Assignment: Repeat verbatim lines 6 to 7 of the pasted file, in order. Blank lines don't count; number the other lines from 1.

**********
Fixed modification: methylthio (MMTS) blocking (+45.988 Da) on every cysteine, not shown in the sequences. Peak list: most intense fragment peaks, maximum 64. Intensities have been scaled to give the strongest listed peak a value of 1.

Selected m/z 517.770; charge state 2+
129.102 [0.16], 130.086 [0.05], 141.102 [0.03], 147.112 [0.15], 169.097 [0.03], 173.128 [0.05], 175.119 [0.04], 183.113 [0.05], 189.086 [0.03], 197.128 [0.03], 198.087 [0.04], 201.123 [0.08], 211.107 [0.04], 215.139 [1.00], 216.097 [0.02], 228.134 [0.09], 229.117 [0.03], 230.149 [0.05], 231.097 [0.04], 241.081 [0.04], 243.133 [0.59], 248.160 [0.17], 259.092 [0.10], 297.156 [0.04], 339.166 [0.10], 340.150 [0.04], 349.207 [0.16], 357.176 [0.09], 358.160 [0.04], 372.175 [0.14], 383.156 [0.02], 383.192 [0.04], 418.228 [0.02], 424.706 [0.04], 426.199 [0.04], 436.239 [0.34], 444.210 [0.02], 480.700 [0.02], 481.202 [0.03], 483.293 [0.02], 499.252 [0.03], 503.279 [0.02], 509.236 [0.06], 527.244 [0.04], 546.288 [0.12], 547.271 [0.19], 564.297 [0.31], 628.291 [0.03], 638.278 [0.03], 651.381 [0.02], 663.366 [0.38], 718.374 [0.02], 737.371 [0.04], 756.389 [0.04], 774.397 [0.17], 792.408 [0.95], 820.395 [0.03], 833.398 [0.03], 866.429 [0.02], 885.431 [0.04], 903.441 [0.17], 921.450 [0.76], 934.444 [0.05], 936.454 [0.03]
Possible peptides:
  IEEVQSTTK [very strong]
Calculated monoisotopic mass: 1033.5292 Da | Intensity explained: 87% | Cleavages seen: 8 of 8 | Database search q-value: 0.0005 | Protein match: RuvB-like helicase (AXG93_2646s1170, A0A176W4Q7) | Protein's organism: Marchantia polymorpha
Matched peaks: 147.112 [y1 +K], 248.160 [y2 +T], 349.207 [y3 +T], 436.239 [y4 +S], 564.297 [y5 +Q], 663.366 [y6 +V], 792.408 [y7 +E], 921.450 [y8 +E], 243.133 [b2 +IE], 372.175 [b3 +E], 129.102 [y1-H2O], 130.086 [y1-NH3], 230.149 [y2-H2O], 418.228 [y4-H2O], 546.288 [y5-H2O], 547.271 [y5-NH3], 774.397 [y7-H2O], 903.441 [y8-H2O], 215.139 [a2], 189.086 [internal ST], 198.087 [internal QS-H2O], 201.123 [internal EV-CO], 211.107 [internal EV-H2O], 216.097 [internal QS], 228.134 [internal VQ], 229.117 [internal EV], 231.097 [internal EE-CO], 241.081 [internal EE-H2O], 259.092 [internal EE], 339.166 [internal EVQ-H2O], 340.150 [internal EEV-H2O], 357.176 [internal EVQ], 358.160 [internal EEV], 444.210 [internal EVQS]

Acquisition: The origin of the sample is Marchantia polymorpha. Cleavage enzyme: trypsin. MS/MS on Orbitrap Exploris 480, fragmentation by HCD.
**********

Calculated monoisotopic mass: 1033.5292 Da | Intensity explained: 87% | Cleavages seen: 8 of 8 | Database search q-value: 0.0005 | Protein match: RuvB-like helicase (AXG93_2646s1170, A0A176W4Q7) | Protein's organism: Marchantia polymorpha
Matched peaks: 147.112 [y1 +K], 248.160 [y2 +T], 349.207 [y3 +T], 436.239 [y4 +S], 564.297 [y5 +Q], 663.366 [y6 +V], 792.408 [y7 +E], 921.450 [y8 +E], 243.133 [b2 +IE], 372.175 [b3 +E], 129.102 [y1-H2O], 130.086 [y1-NH3], 230.149 [y2-H2O], 418.228 [y4-H2O], 546.288 [y5-H2O], 547.271 [y5-NH3], 774.397 [y7-H2O], 903.441 [y8-H2O], 215.139 [a2], 189.086 [internal ST], 198.087 [internal QS-H2O], 201.123 [internal EV-CO], 211.107 [internal EV-H2O], 216.097 [internal QS], 228.134 [internal VQ], 229.117 [internal EV], 231.097 [internal EE-CO], 241.081 [internal EE-H2O], 259.092 [internal EE], 339.166 [internal EVQ-H2O], 340.150 [internal EEV-H2O], 357.176 [internal EVQ], 358.160 [internal EEV], 444.210 [internal EVQS]